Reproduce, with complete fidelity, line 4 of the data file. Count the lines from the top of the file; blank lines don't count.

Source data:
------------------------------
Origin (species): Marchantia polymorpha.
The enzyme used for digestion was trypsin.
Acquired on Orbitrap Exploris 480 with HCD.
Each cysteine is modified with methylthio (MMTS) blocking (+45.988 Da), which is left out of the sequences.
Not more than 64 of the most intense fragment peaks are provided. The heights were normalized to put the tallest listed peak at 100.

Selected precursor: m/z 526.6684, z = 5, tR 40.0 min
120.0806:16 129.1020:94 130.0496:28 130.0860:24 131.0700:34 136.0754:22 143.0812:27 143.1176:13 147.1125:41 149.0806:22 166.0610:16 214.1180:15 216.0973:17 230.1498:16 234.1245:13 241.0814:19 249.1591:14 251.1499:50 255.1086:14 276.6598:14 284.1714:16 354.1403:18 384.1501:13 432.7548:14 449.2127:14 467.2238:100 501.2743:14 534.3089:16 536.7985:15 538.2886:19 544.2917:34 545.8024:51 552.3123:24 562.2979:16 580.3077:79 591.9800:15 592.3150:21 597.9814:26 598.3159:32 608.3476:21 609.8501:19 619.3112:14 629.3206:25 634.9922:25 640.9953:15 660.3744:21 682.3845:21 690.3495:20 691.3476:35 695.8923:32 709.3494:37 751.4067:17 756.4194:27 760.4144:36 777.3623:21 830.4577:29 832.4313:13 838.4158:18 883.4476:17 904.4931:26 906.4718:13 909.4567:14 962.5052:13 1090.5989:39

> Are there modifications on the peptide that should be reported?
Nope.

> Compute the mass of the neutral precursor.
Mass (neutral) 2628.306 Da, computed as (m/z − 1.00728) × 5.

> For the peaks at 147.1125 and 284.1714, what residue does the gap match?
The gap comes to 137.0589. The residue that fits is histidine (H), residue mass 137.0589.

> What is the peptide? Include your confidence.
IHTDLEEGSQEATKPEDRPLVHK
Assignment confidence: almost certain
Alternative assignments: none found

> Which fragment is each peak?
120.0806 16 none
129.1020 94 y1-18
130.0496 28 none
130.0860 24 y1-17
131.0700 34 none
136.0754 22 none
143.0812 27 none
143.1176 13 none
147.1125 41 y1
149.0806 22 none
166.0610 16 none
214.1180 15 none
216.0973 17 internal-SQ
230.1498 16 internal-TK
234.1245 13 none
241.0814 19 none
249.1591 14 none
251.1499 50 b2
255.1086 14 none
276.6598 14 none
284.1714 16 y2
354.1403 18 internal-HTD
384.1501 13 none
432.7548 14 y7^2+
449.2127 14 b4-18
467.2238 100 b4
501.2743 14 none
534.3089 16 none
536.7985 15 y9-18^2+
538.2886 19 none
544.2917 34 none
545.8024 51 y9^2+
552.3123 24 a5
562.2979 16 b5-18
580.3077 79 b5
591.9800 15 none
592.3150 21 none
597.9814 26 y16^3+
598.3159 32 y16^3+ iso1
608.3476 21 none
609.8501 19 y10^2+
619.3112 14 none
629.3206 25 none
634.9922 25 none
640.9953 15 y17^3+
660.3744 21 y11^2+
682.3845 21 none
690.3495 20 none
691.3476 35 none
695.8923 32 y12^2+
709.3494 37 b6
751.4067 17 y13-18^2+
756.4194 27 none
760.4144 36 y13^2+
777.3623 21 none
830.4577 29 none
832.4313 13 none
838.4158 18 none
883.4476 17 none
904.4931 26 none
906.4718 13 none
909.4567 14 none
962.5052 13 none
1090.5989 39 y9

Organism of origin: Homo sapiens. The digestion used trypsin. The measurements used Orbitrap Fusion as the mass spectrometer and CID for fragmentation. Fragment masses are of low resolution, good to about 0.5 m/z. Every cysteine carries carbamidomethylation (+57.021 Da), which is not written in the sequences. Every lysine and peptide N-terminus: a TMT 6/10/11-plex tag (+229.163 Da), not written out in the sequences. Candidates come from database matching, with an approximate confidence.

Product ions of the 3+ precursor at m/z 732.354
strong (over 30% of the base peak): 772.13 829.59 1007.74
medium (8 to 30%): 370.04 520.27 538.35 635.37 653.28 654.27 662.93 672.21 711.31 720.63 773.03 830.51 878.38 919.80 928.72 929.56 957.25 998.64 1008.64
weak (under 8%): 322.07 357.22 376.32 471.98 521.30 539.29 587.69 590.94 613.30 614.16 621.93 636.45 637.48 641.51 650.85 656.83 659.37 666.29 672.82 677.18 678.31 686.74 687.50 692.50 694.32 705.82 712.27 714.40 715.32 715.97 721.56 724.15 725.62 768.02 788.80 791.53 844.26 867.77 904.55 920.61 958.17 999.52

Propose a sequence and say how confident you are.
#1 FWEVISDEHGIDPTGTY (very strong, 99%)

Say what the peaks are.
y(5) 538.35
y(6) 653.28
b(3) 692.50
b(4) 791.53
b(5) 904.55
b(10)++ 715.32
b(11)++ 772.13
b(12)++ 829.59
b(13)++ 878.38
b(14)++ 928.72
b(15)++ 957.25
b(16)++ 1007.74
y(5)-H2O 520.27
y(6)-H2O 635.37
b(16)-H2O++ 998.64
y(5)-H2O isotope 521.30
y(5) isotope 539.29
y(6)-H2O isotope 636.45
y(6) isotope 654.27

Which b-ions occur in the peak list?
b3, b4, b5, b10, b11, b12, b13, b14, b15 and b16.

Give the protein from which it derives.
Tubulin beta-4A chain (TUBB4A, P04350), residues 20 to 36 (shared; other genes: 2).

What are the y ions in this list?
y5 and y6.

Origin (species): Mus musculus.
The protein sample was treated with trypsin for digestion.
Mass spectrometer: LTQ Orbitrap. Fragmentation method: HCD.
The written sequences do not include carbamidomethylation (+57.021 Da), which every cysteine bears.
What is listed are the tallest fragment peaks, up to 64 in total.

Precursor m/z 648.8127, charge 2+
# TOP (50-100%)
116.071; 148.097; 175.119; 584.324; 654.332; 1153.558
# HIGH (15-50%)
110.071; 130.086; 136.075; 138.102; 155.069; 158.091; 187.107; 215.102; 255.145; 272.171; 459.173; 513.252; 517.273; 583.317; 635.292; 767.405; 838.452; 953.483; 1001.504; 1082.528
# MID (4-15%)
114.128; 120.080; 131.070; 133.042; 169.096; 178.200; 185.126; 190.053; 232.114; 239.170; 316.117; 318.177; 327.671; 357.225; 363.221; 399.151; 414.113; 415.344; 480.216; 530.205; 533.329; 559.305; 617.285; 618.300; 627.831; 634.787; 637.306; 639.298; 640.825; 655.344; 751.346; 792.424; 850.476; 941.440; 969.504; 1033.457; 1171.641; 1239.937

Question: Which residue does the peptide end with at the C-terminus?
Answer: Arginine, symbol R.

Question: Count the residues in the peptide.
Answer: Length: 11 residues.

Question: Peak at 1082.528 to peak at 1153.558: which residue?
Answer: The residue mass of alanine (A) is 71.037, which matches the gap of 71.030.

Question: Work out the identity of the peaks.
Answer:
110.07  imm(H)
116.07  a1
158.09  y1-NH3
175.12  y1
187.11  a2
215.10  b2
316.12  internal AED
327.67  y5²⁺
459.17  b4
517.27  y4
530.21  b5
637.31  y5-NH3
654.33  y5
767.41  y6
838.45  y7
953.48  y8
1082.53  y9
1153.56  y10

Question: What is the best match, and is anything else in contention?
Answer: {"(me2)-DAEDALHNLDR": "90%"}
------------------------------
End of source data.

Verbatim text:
Each cysteine is modified with methylthio (MMTS) blocking (+45.988 Da), which is left out of the sequences.